Through the different approaches to the analyses in Study I - IV I have worked on breaking with my pre-understanding in the process of this thesis. In Study I and II we chose Malterud’s approach (2012; 2011; 2003) which is based within phenomenology and hermeneutics (Jacobsen, Tanggard and Brinkmann, 2010;

Denzin and Lincoln, 2005; Gadamer, 2005; 2004; Dahlberg, Drew and Nyström, 2001; Malterud, 2001ab; Føllesdal, Walløe and Elster, 1993). In Study I a definition of ethics (Beauchamp and Childress, 2009; Vetlesen, 2007; Birkler, 2006; Aadland, 2002) and explicated understandings of possible ethical issues (Carpenter and Richardson, 2008; Poulis, 2007ab; Swisher, 2002; Praetsegaard, 2001) were adopted as a conscious framework of reference for the interviewees’

understandings. This may be regarded as a vague framework, which is why Study I may be criticized for being a sophisticated enlarged reproduction of my pre-understanding; decreasing credibility of the study (Rolfe, 2004; Denzin and Lincoln, 2002; Johnson, 1997). As the aim of Study I was aroused during the early process of interviewing in relation to the aim of Study II and thus was not part of my pre-understanding, some credibility may be claimed. In striving to move beyond my pre-understanding I prepared a mind-map of expected findings before analysing the interviews within the aim of Study II. Beauchamp and Childress’s four principles of ethics were chosen as the analytic theoretical framework; not as

‘template analysis style’ where data is analysed through themes decided in advance (Polit and Beck, 2008; Miller and Crabtree, 1999) but as a dialectic process of identifying patterns, condensing interpretations and recontexualising constructions. The advantage of applying a theoretical perspective to the process of analysing is the possibility for open for one’s pre-understanding and risk it, and also for others to understand and follow how the analyses are made; enhancing confirmability (Rolfe, 2004). As analysis is dependent on one’s ability to construct patterns of all aspects of the theoretical framework, Study II may be claimed limited in its interpretative analysis of all four principles of ethics, as the principle of justice never really seems at play, and as such a decline of general trustworthiness (Rolfe, 2004; Lincoln and Guba, 1985) has to realised. As both authors in Study II have an inside perspective it may bring forth the risk to be blinded for our mutual pre-understandings and thus producing knowledge already known or none at all. Having an inside perspective entails the risk to be seduced by the physiotherapeutic theoretical literature, normative guidelines and the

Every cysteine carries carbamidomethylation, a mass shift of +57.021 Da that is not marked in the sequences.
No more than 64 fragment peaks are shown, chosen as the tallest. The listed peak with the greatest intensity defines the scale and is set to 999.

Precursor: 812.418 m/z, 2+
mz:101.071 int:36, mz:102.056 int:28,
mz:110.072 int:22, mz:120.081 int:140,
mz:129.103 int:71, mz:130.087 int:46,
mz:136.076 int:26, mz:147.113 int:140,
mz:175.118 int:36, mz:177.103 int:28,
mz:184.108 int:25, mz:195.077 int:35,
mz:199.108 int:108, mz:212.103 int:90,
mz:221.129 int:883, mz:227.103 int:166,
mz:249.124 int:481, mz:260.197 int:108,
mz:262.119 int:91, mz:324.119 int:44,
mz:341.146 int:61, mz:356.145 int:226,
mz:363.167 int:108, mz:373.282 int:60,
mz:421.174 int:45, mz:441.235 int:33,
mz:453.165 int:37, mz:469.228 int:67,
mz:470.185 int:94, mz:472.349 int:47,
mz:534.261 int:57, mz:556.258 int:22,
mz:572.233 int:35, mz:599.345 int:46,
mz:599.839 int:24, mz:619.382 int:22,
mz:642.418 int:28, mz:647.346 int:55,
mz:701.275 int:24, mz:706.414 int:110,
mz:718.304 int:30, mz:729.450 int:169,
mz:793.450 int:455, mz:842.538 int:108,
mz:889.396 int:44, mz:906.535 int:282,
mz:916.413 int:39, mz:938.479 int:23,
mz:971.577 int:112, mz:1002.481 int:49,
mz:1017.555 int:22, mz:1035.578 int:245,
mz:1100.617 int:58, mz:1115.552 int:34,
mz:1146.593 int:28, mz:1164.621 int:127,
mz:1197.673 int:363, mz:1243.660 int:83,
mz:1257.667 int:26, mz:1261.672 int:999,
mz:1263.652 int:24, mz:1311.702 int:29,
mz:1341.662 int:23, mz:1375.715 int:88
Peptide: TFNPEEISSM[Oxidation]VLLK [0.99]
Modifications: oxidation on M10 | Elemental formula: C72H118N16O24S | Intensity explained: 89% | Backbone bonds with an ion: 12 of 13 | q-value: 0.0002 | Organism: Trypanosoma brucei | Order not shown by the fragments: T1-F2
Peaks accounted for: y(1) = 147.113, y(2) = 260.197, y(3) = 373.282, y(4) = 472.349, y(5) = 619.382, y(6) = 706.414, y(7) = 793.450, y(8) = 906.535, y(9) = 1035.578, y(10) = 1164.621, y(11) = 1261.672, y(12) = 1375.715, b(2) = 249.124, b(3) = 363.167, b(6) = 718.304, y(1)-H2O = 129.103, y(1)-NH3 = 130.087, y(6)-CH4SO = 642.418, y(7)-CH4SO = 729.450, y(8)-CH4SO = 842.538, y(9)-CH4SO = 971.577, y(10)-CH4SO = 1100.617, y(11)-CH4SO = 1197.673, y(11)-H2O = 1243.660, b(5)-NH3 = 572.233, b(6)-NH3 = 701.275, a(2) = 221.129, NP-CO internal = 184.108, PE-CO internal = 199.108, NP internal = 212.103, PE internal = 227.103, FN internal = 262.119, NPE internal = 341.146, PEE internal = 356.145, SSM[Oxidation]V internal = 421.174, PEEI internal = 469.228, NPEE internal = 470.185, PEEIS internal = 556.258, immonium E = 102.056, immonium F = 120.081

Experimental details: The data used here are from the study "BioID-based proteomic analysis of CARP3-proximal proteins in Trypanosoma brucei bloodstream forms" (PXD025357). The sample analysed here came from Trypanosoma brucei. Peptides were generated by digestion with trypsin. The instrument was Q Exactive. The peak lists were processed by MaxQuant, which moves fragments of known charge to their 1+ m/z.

association’s rhetoric of ethics and from these be locked, leading and manipulating the interviews into our views and opinions and selective interpreting and reporting statements justifying our conclusions (Kvale and Brinkmann, 2009. Study II showed ethical issues which have previously been reported (Watt-Watson et al, 2013; Rowe and Carpenter, 2011; Carpenter, 2010; Kumar, Grimmer-Sommers and Huges, 2010; Harman et al, 2009; Delaney, 2007; 2005; Cooper and Jenkins, 2008; Greenfield, 2006; Finch, Geddes and Larin, 2005; Carpenter, 2004; Geddes, Wesssel and Williams, 2004; Cross and Sim, 2000; Triezenberg, 1996; Barnitt, 1994; Guccione, 1980). Nevertheless some trustworthiness of the study may be claimed as new ethical issues in physiotherapeutic practice unfolded; especially issues about transgressing boundaries, about how to apply benefice to all patients (Study II) where some issues went beyond our pre-understandings of physiotherapeutic practice. These new findings provided new pre-understandings and raised new questions about the material which we pursued in Study III. The hermeneutic analytic approach in Study III (Lindseth and Norberg, 2004; Ricoeur, 1995; 1979) opened for new and challenging understandings of what constitutes